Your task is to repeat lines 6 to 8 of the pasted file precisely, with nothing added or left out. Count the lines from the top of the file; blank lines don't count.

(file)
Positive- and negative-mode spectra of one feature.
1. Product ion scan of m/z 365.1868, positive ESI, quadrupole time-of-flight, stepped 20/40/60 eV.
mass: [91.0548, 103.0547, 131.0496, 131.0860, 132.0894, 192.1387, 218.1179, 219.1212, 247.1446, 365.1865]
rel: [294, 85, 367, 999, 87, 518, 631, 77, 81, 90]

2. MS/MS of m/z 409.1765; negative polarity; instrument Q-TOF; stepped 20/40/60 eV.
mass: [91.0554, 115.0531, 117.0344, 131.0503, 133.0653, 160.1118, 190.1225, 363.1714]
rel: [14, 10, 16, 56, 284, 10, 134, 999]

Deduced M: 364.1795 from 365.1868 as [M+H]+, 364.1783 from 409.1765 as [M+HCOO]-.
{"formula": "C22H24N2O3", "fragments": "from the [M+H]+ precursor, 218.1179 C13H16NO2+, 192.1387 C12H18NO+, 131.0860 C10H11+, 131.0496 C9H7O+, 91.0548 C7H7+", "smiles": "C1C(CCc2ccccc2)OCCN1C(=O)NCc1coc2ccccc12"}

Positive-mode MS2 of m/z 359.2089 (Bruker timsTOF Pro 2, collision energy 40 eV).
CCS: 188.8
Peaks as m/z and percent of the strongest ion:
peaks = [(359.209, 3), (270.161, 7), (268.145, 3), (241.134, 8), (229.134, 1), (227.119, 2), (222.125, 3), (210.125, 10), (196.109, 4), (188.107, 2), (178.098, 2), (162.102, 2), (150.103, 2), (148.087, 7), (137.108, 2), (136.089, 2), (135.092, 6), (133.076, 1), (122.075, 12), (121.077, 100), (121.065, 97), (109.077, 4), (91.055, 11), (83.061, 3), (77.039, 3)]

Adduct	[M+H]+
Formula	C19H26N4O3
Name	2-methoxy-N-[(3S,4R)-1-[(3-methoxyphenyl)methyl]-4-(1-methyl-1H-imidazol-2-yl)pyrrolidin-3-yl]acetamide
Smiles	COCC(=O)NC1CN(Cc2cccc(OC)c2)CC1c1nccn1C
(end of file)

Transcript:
mass: [91.0554, 115.0531, 117.0344, 131.0503, 133.0653, 160.1118, 190.1225, 363.1714]
rel: [14, 10, 16, 56, 284, 10, 134, 999]

Deduced M: 364.1795 from 365.1868 as [M+H]+, 364.1783 from 409.1765 as [M+HCOO]-.